There are a few misconceptions about counselling and psychotherapy that might be holding you back from reaching out.
I’d like to address them here, so they don’t prevent you from asking for the support you need.
#1 – Therapy is only for people in extreme distress
It is not true. Therapy is most effective when symptoms are mild, not when your
mental health has really deteriorated.
It is much more challenging to work through things when you are in a crisis than
when you simply feel like something is not right. If you feel stuck and feel like you
need support, reach out before things get worse.
#2 – Therapy is just a very expensive chit – chat
Accredited therapists are highly trained practitioners. To achieve accreditation, therapists must complete a minimum of 450 hours of supervised practice, as well as extensive theoretical and practical training.
Therapists must also undergo therapy themselves and receive regular supervision of their work to ensure it is safe and up to date. As your therapist, I will use this extensive knowledge and skills to help you feel better. In therapy, there is no one-size-fits-all approach. I will draw on my training and experience to find the best way to support you
#3 – Therapy is for people who have nobody to talk to.
Friends, family and partners can offer invaluable support during difficult times. However, many times it is hard to get exactly what you need from them. They might have their own agenda, biases and preconceptions or they just don’t fully understand what the problem is and just trying to “cheer you up”.
As a therapist, I can offer a space free from bias and opinions about how you should be or what you should say. As a mental health professional, I can understand what you are going through and what you need to feel better.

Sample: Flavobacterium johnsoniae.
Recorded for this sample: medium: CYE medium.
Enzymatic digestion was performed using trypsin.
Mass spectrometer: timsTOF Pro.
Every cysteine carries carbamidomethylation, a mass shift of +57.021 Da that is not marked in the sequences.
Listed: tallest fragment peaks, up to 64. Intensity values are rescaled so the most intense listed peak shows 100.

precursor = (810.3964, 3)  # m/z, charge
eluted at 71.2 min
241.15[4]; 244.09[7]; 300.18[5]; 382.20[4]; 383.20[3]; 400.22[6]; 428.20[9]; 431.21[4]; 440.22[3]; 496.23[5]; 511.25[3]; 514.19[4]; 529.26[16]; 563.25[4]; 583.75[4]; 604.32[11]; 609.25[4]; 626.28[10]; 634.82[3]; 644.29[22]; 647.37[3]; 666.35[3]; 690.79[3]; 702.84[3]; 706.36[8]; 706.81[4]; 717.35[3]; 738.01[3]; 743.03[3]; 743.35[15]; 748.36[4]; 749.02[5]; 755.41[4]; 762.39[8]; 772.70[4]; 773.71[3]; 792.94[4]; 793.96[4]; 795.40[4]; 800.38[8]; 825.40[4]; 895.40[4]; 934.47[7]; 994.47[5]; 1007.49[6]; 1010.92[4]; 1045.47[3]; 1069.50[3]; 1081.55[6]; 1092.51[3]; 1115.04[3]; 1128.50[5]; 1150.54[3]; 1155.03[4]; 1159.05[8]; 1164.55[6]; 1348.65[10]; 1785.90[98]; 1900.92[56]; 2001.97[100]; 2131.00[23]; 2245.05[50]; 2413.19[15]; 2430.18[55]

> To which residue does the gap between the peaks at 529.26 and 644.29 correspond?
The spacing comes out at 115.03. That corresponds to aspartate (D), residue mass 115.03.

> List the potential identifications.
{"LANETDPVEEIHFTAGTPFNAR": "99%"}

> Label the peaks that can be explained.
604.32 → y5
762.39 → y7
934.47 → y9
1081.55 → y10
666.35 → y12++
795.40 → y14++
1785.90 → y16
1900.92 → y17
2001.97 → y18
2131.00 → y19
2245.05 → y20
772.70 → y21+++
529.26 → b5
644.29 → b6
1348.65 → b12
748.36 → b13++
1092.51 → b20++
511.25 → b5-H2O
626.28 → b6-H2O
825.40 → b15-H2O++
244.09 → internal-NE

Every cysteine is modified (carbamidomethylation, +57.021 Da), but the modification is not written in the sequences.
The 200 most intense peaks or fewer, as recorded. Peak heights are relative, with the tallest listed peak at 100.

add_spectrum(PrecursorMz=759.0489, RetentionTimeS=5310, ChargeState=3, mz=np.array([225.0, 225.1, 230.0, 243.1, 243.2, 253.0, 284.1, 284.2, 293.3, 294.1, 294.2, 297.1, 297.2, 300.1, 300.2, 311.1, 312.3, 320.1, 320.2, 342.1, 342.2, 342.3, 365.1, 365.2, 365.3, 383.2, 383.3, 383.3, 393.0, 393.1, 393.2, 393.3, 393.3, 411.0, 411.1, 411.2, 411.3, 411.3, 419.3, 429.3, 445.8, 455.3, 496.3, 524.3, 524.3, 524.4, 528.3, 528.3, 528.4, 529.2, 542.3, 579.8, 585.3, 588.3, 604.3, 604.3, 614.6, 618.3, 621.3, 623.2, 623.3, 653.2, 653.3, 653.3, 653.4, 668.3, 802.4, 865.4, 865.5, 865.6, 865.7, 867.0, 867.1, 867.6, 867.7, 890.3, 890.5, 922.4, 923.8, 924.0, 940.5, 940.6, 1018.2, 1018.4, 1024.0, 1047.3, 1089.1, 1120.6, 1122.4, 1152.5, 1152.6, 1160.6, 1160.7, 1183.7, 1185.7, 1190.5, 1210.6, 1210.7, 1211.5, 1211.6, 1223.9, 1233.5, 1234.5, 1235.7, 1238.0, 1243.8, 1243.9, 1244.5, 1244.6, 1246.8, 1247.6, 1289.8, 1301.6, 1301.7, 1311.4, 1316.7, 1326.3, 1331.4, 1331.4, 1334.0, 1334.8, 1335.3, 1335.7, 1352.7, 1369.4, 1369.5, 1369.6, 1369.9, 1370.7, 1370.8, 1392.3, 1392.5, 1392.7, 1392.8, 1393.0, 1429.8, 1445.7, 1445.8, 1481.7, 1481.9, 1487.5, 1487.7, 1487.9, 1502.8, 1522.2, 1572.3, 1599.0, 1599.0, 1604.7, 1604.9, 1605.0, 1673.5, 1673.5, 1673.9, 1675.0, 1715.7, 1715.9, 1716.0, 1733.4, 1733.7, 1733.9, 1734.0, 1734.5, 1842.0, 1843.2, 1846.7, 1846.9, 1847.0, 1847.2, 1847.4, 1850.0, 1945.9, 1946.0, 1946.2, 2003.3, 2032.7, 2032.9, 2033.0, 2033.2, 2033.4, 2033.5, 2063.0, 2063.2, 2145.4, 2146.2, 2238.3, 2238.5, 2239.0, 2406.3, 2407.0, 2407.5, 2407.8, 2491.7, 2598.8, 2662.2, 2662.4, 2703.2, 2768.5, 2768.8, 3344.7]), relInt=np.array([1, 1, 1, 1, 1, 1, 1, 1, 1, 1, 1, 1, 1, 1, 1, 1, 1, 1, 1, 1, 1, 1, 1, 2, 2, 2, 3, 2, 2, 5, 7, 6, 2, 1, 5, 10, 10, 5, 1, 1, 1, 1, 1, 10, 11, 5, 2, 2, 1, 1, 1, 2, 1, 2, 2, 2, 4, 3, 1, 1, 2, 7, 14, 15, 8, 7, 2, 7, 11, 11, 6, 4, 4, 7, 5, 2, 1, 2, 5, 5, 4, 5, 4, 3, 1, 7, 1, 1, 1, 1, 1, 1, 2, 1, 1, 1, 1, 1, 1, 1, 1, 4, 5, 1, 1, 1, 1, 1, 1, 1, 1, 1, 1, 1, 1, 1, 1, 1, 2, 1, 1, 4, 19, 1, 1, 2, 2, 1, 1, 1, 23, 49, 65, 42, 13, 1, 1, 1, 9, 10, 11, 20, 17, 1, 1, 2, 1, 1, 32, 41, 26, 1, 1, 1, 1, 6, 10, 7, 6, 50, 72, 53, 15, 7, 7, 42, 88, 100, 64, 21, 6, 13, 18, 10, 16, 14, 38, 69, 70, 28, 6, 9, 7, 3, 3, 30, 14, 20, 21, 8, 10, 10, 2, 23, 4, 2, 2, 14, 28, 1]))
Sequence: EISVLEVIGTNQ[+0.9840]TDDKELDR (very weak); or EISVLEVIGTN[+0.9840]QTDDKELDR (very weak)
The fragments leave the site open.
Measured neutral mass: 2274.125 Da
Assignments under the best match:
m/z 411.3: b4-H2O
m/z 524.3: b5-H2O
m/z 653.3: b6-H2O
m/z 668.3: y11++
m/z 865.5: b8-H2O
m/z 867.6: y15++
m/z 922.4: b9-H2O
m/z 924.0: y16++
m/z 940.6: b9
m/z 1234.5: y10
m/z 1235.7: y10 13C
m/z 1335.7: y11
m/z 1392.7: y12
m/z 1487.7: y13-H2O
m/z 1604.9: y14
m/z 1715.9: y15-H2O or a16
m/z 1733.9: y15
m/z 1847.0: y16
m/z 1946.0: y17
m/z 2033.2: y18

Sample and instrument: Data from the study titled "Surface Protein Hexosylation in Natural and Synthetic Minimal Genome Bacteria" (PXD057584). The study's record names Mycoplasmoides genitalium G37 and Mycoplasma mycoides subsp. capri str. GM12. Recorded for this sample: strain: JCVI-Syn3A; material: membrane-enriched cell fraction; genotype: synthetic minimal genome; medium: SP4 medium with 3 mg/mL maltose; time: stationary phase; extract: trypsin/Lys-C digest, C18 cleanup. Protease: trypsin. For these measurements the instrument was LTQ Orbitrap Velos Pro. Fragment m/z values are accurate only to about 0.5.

#4 – A therapist will tell you what to do and make your problems go away.
The role of the therapist is more of a facilitator. The work must be done by you, with my support and occasional guidance. The goal of therapy is to help you to be independent and in control of your life.
Telling you what to do would not only not help you, but it could make things worse as the therapist would be taking control of your life. It would be unethical and against your best interests.
#5 – I am not strong enough, I’m sure I’ll fail.
Having intense or even uncontrollable emotions is not a matter of being weak or strong. Imagine a dam that is collapsing. What would be the best strategy?
To keep patching it up, so it remains “strong”, or to let it break and do something positive with the water on the other side? Draining our emotions might result in a temporary flood that is difficult to cope with, but it is a necessary step in building your strength and resilience.
#6 – Other people are going through far worse than I am, so it’s a waste of therapist’s time to deal with me.
Everyone is unique and has a different background, a different story. Some might seem much more painful than others. But everybody is different, and it is not possible to compare one’s pain with another.
Even if it were, that doesn’t negate the fact that you might also need support. Not having “suffered enough” doesn’t mean you don’t deserve help. If you are struggling, reach out. You matter.
Due to the COVID-19 lockdown I'm offering online sessions via Skype and over the telephone.
Contact Me If You Are Ready To Take The Next Step